Release from Restrictive Housing to the Community

    • Prioritize people who are within several months of release for step-down programs or other structured reentry processes, to help them transition out of restrictive housing as soon as possible and within a meaningful time before release, allowing for appropriate resocialization and reentry planning.
    • Use alternative disciplinary sanctions and housing other than administrative segregation (such as units with increased supervision but that are less isolating) for any individual who will soon be released to the community.

Systemwide Strategies

The overuse of restrictive housing in U.S. jails and prisons cannot be seen as an isolated problem. It reflects systemic challenges facing corrections departments relating to the well-being of people who are incarcerated and of staff, and to the resources available to meet their needs. Agencies cannot address restrictive housing solely by examining their use of these types of units. They will also need to improve conditions of confinement for the general population to improve the well-being, safety, and conduct of incarcerated people broadly, thereby reducing the demand for typical restrictive housing options.

    • Increase programming, mental health treatment, education and vocational classes, and other pro-social activities.
    • Continue and expand efforts to support and train staff, including strategies to address high levels of staff vacancies, turnover, and burnout; improve staff wellness; increase training on communication, de-escalation skills, and mental health and crisis intervention; and seek staff input when designing and implementing policy changes. 
    • Develop robust systems for collecting and reporting data on the use of restrictive housing and other relevant measures, such as outcomes of the disciplinary process.

      Such data should be used to measure the impact of policy changes, identify areas in which the desired outcomes are not being achieved, and ensure that all people benefit from the improvements (including populations such as youth, women, and people of color). 
    • Incentivize and reward positive behavior, rather than only responding to negative, unwanted behavior.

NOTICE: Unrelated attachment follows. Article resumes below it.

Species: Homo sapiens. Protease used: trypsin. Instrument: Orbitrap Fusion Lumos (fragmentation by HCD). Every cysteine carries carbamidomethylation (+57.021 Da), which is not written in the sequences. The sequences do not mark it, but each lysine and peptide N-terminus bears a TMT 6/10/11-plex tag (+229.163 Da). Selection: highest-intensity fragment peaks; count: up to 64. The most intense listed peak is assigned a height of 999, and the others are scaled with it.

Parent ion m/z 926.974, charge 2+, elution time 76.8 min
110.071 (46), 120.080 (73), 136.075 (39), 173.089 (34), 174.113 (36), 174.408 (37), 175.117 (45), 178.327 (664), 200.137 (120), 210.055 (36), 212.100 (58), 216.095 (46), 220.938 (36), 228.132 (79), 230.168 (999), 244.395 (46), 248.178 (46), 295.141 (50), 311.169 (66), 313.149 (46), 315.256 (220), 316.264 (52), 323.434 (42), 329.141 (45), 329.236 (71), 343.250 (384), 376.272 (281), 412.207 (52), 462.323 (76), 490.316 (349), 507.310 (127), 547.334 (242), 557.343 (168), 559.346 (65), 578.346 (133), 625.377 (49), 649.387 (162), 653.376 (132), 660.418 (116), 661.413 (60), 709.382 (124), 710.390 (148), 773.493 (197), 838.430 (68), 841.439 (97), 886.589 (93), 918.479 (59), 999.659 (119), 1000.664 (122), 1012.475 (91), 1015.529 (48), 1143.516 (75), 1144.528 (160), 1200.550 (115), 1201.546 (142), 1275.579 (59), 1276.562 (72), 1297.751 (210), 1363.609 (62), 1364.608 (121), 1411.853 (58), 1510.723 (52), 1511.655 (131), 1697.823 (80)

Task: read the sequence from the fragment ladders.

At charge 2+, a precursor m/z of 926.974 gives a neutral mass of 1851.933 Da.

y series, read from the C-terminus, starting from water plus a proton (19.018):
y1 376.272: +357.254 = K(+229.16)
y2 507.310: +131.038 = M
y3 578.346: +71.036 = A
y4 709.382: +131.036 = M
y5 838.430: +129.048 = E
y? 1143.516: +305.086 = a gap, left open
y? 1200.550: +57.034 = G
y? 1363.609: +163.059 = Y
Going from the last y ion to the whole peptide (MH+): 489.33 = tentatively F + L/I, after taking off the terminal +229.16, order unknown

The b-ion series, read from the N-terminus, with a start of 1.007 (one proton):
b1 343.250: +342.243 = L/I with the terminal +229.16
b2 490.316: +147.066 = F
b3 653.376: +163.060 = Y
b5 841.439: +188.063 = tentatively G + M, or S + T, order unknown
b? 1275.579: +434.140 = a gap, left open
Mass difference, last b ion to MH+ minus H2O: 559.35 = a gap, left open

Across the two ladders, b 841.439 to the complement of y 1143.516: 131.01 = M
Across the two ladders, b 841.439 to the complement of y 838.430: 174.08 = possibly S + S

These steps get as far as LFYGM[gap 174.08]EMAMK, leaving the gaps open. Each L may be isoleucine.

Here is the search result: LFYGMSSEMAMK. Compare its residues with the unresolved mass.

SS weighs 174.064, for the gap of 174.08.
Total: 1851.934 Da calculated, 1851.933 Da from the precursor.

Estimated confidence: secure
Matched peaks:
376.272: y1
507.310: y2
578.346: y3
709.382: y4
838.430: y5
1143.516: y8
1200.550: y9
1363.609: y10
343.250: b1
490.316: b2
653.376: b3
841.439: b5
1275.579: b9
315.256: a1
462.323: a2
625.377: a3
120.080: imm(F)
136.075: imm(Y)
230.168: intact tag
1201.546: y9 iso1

Research suggests that the most effective way to modify people’s behavior is to provide a framework that acknowledges and rewards their positive behaviors, rather than focusing solely on responding to unwanted behaviors like rule violations.See Paul Gendreau, “The Principles of Effective Intervention with Offenders,” in Choosing Correctional Options That Work, edited by Alan T. Harland (Thousand Oaks, CA: Sage Publications, 1996), 117-130, and Eric J. Wodahl, Brett Garland, Scott E. Culhane, and William P. McCarty, “Utilizing Behavioral Interventions to Improve Supervision Outcomes in Community-Based Corrections,” Criminal Justice and Behavior 38, no. 4 (2011), 386-405

      For example, research on the effectiveness of community supervision suggests that people’s compliance with rules is optimized when supervising officers reward four positive behaviors for each negative behavior they sanction.Gendreau, 1996; and Wodahl et al., 2011. These rewards need not be large—and may be as small as verbal recognition of an achievement. As with punishments, the same research found that the consistency of the response was more important than its magnitude.

      For many officers, this increased emphasis on rewarding positive behaviors required a significant change in how they understood their work. Staff should be trained to respond to incarcerated people’s positive behavior, using clearly structured policies that define the types of rewards officers can give in response to specific behaviors. Explicit policies such as this also set clear expectations for people who are incarcerated. Encouraging positive behavior and rule compliance in this way might decrease the problematic behaviors that have too often driven the use of restrictive housing.